As this latest challenge continues to unfold, the real question is can Nigeria rely once more on the global community to re-ignite political, economic and social engagement that may lead to the development of strategies that create concrete solutions?
I have been listening to the discussion about Western media ignoring the death of people in Sub-Saharan Africa. But what happens when the president of that African country himself is condemning the terrorist attack in France while keeping silent on the massacre?
The growth of microfinance solutions to address pressing development challenges has brought many of the world's formerly "unbanked" into formal financial systems.
The proper response to the Charlie Hebdo murders is not to jail "blasphemers" of any persuasion, whether they hold a pen or a microphone.
It would be nice to be able to say that the threat of Islamic fundamentalism has peaked in Africa, and that the worst is over, but given the current state of affairs that simply is not the case. In all likelihood, the threat will grow -- considerably -- in the years to come.
American media should not pretend as if nothing is happening as Nigeria continues to battle the ignorant cancer calling itself Boko Haram. Nigeria's struggle with radicalism is at least as newsworthy as our own.
While I mourn the little over a dozen French people who died last week, I also mourn over the fact that world leaders are expected to march hand-in-hand when a dozen Europeans are slaughtered and not when thousands of Africans are slaughtered. The world's media and governmental structures have sent the message loud and clear: Africa can go to hell.
If the moderate Muslim community is the key to defeating radicalism that so many seem convinced that it is, then we cannot continue this juvenile attitude of pointing fingers only to pull away and turn our backs when it is their turn to bury their dead.
We should strive to reaffirm the most basic principle upon which our societies stand: that all individuals are created equal. We have failed to provide Baga's victims that recognition. Let us demand that all individuals be protected from its reach, not merely those similar to us.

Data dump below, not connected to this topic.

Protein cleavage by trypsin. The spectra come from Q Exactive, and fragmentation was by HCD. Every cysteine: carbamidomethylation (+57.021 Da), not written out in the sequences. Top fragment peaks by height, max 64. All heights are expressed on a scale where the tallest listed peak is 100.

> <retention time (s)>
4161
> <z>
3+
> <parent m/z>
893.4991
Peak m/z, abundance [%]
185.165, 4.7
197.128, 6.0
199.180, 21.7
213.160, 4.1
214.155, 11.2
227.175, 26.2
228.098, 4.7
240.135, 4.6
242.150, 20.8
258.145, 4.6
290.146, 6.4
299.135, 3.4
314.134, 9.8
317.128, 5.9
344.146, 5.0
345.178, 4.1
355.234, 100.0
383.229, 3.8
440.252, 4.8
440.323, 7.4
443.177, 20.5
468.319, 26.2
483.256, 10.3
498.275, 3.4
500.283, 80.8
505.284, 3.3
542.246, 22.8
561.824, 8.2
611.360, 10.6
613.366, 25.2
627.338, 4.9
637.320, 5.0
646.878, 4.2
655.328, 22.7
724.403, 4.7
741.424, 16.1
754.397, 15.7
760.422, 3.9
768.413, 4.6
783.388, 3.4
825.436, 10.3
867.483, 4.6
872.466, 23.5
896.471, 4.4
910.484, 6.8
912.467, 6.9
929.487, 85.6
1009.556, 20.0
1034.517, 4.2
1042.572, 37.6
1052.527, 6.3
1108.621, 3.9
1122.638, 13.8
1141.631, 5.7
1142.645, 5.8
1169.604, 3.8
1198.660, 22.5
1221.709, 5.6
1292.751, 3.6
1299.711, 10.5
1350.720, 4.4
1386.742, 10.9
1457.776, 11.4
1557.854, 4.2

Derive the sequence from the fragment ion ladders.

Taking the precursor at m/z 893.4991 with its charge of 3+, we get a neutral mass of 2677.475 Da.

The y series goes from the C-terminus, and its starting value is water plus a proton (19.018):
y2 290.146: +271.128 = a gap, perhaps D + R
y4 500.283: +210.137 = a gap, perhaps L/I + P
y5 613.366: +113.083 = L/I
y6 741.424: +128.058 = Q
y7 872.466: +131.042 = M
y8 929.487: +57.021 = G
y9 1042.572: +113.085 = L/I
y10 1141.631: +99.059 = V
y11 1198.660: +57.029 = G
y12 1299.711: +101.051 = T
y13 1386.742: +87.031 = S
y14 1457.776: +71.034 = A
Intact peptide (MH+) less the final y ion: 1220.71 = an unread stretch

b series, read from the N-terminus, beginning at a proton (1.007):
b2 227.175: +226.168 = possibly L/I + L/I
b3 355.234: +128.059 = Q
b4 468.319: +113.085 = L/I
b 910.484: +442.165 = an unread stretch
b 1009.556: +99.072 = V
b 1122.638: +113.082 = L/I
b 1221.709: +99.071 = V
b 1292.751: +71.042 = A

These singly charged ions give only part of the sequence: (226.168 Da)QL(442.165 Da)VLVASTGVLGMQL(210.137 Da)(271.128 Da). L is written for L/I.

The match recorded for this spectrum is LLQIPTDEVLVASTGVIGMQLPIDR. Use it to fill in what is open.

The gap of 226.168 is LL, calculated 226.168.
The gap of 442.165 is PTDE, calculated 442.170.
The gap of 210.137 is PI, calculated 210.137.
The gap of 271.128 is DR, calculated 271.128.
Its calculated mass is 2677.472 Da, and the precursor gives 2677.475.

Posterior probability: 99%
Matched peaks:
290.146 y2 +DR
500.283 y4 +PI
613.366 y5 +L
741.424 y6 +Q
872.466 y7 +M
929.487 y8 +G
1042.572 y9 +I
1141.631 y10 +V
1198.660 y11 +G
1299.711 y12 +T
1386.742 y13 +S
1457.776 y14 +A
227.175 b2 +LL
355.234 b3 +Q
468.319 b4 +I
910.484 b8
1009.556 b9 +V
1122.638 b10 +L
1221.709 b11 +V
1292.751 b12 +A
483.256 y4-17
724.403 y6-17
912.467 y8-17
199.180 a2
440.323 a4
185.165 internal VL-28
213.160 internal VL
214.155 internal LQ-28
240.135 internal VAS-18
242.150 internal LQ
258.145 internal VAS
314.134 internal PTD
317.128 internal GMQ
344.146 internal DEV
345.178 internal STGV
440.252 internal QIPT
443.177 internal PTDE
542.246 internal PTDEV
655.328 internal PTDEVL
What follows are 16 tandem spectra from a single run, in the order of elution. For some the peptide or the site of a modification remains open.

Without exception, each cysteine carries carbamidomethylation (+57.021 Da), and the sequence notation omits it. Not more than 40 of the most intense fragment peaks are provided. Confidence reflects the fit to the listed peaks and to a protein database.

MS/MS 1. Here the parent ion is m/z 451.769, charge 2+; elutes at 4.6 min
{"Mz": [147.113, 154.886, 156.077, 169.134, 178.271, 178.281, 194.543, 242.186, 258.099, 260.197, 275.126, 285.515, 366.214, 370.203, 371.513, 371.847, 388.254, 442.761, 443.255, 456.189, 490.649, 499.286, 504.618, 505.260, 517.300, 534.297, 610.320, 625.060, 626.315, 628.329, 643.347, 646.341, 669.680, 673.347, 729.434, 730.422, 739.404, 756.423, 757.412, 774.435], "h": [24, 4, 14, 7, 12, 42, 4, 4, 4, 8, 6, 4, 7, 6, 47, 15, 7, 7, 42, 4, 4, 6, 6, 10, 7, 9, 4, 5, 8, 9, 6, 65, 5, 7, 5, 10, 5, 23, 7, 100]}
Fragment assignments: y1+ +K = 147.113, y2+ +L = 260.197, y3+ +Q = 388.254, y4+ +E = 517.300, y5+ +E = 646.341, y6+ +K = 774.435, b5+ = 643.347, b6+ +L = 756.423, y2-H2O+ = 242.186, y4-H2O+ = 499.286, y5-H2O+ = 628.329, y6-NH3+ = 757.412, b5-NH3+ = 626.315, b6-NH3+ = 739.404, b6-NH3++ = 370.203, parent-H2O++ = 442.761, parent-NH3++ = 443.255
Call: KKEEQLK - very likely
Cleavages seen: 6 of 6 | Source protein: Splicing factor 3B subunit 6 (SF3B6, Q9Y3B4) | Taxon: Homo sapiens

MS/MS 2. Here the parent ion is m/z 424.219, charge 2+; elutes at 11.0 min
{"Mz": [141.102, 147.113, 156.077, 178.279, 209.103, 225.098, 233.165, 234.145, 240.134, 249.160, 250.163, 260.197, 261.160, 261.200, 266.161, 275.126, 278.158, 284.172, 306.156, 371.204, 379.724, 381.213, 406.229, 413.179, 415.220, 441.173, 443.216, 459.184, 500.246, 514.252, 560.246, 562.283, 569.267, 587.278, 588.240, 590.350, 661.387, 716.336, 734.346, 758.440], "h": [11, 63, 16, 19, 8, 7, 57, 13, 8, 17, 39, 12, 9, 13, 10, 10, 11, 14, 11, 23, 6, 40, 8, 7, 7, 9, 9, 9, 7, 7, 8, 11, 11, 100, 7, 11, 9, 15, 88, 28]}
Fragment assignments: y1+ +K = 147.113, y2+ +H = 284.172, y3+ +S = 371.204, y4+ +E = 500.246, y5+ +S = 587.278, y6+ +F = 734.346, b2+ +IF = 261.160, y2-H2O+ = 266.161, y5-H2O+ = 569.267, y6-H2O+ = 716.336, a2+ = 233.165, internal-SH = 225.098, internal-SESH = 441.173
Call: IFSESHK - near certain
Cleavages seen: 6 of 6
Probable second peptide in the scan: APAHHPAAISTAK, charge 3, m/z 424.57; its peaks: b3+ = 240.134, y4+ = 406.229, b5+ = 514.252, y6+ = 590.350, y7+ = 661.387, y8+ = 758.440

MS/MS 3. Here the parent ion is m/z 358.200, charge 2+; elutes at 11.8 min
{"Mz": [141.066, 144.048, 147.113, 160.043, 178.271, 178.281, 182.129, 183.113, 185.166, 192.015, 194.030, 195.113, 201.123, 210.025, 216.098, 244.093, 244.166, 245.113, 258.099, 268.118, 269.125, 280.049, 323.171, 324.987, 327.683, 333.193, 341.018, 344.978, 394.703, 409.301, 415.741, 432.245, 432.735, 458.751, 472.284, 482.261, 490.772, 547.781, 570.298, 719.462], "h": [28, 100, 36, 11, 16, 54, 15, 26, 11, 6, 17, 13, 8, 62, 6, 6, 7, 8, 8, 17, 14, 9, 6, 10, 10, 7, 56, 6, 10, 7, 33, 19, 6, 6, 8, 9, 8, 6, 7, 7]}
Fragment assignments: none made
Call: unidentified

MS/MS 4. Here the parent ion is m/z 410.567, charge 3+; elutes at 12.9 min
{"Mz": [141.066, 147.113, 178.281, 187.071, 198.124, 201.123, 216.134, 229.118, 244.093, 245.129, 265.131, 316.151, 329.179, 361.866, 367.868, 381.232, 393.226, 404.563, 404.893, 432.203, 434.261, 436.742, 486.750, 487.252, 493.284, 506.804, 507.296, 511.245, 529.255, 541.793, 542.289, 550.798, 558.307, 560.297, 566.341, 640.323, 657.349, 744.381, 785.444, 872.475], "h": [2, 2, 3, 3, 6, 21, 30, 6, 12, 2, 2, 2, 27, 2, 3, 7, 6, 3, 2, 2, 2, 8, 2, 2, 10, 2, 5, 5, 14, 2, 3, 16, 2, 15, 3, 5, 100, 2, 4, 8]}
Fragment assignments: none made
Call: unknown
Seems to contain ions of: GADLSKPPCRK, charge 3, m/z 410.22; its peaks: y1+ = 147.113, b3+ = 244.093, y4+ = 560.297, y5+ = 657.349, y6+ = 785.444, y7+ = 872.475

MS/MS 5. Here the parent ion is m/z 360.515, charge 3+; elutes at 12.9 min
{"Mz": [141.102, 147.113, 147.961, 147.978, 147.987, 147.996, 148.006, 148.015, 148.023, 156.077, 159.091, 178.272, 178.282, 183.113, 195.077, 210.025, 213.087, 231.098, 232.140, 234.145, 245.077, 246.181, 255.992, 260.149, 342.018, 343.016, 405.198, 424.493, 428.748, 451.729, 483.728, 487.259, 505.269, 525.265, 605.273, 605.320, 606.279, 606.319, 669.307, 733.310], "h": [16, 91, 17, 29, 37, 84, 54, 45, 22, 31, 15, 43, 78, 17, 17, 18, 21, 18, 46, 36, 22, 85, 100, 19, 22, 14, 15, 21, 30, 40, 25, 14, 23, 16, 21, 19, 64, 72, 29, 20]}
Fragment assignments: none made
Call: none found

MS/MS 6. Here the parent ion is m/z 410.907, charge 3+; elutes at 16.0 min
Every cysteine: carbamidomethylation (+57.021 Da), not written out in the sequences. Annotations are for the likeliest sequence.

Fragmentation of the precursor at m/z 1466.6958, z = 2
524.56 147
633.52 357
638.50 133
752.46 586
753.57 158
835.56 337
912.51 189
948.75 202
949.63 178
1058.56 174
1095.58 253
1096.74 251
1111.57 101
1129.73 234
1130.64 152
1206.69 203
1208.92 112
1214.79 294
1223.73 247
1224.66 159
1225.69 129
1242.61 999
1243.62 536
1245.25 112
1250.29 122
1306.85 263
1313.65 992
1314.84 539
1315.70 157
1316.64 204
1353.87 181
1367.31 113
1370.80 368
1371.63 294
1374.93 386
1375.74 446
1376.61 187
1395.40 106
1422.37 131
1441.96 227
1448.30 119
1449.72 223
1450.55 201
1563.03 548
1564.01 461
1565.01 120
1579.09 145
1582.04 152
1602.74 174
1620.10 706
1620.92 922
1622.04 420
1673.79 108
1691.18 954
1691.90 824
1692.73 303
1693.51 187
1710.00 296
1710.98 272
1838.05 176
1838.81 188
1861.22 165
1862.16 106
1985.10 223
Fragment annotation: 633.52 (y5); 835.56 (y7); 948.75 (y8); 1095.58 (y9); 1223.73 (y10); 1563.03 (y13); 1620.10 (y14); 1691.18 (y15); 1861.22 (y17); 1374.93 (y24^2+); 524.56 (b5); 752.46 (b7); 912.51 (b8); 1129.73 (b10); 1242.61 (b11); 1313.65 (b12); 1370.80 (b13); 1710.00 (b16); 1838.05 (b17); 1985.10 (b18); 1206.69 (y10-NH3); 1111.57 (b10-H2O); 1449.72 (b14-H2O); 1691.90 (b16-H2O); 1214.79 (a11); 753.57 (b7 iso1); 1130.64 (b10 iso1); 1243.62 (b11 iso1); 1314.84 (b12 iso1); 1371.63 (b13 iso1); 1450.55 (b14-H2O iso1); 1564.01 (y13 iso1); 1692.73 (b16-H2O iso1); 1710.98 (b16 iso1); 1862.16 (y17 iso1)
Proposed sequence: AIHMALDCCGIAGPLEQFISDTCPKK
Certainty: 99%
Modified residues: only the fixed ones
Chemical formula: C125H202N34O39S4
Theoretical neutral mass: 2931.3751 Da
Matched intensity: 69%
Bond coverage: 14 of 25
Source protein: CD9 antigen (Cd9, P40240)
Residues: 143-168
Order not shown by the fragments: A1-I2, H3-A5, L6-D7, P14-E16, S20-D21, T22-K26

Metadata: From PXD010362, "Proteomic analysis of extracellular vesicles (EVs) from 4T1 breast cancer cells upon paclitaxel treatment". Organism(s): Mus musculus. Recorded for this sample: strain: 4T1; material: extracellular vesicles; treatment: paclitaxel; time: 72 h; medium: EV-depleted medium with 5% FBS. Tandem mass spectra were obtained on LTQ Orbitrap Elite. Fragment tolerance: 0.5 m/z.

Sunday, dozens of world leaders gathered to march with millions of French citizens in honor of the Paris terrorist victims. These are leaders who offered lukewarm assistance when the Nigerian kidnappings took place but won't be traveling to Nigeria to march for freedom anytime soon.
No, social media won't return the girls. But it got my attention and probably yours. It's been said by the demonstrators what is needed is a renewed campaign to once again gain mindshare of a distracted world.
Following in the footsteps of Malcolm this year in Africa and the Middle East, I've learned that knowledge, humility, and humor make for great weapons in the fight for freedom.
Unfortunately, however, those of us who spend our professional lives monitoring religious freedom developments -- and fighting to protect those freedoms -- see the other side of the coin.
Global issues like terrorism, the economy, climate change and Middle East turmoil will sadly burden us this quarter and all year. These are factors that may hinder stability in the international system - that's global political risk in a nutshell.
To save humanity from tearing itself apart, we must reject the erroneous premise that some human beings have been created as less than others. We must accept as inviolable and "self-evident" the truths that God is indeed compassionate and all-loving, and that all of us have been created equal.
As Americans revel in equality gains, we cannot forget that as LGBTI people, we are all members of a persecuted global minority with a responsibility towards one another, regardless of who we are or where we live.